Averted from a ‘no deal’ crash over the Brexit cliff, Peter Jukes explains the Shakespeare-inspired front cover of this month’s Byline Times and wonders whether Britain’s tragic fall from grace will teach us some humility

For over a year, since the first deadline of 31 October 2019, Boris Johnson’s Vote Leave Government has kept us teetering on the cliff edge of sudden, ‘no deal’ exit from the European Union – a potentially ruinous departure from the largest trading bloc in the world, with no arrangements in place for security, tariffs, regulation or citizenship. 

Now that has been avoided at the last minute with a deal, the whole episode reminded many of the end of the 60s heist movie, The Italian Job, with Michael Caine’s team of bullion robbers torn between getting their swag or tipping their escape vehicle off a cliff. 

But there’s an even more resonant precursor of English exceptionalism and pride before a fall: the story of King Lear, dramatised by Shakespeare based on ancient chronicles. 

Planning to divide his kingdom between his three daughters, Lear cuts out the one who clearly loves him most, and is then driven to madness when the two remaining daughters diminish his status and try to have him sent to the Dark Ages equivalent of a residential care home.

The old king finally comes to his senses near Dover and reconciles with his good daughter who has returned with support from France. But she is hanged and Lear dies himself, in a fit of grief and distraction. 

There is a subplot in King Lear, which condenses the whole notion of the tragic fall – one which finds relevance in Brexit and Britain’s “world-beating” Coronavirus response.

One of Lear’s most trusted advisors, the Earl of Gloucester, is betrayed by his illegitimate son and then blinded. He also wanders towards Dover, where he attempts to commit suicide by jumping off the now named Shakespeare Cliff, featured on the front cover of January’s print edition of Byline Times (and above).

When he jumps, Gloucester is deceived: he has only fallen a few feet, but is led to believe that he’s fallen hundreds – and somehow survived.

EDGAR
Hadst thou been aught but gossamer, feathers, air,
So many fathom down precipitating,
Thou’dst shiver’d like an egg: but thou dost breathe;
Hast heavy substance; bleed’st not; speak’st; art sound.
Ten masts at each make not the altitude
Which thou hast perpendicularly fell:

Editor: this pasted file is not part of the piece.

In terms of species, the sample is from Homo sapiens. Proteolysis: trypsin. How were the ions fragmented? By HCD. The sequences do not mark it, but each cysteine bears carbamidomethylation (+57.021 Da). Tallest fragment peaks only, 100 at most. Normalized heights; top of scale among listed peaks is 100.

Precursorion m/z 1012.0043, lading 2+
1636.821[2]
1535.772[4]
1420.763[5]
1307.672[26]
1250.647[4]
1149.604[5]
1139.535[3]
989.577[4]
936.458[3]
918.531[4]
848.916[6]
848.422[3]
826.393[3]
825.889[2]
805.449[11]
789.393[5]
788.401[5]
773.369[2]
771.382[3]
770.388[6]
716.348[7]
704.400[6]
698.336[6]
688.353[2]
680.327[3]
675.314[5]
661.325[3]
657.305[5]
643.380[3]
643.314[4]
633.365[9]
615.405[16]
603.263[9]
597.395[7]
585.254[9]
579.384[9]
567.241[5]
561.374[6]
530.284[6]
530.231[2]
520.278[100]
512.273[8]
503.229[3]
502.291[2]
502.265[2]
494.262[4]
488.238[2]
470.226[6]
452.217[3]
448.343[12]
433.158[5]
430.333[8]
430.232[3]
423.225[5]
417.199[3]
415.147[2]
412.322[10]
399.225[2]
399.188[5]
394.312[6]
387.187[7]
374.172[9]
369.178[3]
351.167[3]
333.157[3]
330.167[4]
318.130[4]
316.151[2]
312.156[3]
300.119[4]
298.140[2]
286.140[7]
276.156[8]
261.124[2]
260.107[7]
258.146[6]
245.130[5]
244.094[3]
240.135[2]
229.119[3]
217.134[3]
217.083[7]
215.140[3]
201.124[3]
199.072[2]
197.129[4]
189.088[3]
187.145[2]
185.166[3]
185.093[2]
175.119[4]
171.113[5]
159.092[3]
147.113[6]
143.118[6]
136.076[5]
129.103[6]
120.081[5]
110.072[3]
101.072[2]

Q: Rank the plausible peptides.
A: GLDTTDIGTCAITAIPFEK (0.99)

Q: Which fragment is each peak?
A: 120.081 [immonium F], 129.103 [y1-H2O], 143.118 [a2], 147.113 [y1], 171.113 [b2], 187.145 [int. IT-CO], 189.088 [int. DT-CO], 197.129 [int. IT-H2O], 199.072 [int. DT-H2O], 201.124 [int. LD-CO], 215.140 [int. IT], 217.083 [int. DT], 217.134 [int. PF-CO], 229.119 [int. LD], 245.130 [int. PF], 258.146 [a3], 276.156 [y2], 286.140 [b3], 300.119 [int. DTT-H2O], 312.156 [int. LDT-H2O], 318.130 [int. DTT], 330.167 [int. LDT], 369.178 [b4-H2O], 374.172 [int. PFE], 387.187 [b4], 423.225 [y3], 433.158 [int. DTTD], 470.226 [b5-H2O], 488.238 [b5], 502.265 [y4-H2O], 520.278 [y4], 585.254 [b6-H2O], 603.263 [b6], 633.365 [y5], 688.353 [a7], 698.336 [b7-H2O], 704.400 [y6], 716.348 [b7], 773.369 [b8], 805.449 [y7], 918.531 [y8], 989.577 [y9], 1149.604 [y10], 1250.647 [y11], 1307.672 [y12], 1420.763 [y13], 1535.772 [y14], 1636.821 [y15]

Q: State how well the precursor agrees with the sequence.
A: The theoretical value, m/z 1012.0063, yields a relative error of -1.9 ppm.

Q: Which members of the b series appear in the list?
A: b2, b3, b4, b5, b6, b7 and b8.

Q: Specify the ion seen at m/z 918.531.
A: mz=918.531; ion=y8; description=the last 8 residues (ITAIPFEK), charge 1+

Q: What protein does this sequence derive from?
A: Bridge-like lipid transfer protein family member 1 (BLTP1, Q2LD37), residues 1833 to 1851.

Thy life’s a miracle. Speak yet again.

A bit like the character of George Bailey played by James Stewart in Frank Kapra’s It’s a Wonderful Life, Gloucester’s jump over a mental cliff-edge, confronting his potential non-being, leads to him to acceptance and forgiveness, both of his own frailties and shortcomings, and the miracle of life. 

Britain has survived – just – a complete crash and fall through its hubris and supremacy. Maybe it can learn, like Gloucester, a little more humility about its place in the world and play a more positive part in the society of nations. 


OUR JOURNALISM RELIES ON YOU

Byline Times is funded by its subscribers. Receive our monthly print edition and help to support fearless, independent journalism.

New to Byline Times? Find out more about us

SUBSCRIBE TO THE PRINT EDITION

A new type of newspaper – independent, fearless, outside the system. Fund a better media.

Don’t miss a story! Sign up to our newsletter (and get a free edition posted to you)

Our leading investigations include: empire & the culture warBrexit, crony contractsRussian interferencethe Coronavirus pandemicdemocracy in danger, and the crisis in British journalism. We also introduce new voices of colour in Our Lives Matter.

More stories filed under Argument

EXCLUSIVE Who Watches the Watchdog? The CJR’s Russia Problem

, 7 February 2023
How the investigation into The Nation magazine’s pro-Russia bias was canned by ‘press watchdog’ the Columbia Journalism Review

‘The Boris Johnson Loan Scandal Shows how Cronyism Corrupts Public Life’

, 7 February 2023
BBC Chairman Richard Sharp's hidden involvement in arranging a £800,000 loan for the former PM exposes the gilded upper circles of politics and media in the UK, writes Adam Bienkov

‘Is Ukraine on the Path of Shock Therapy?’

, 7 February 2023
Victory for Ukraine is not just about defeating Russia but avoiding the path Putin's country has taken with its economy, write Gerhard Schnyder and Simon Deakin

More from the Byline Family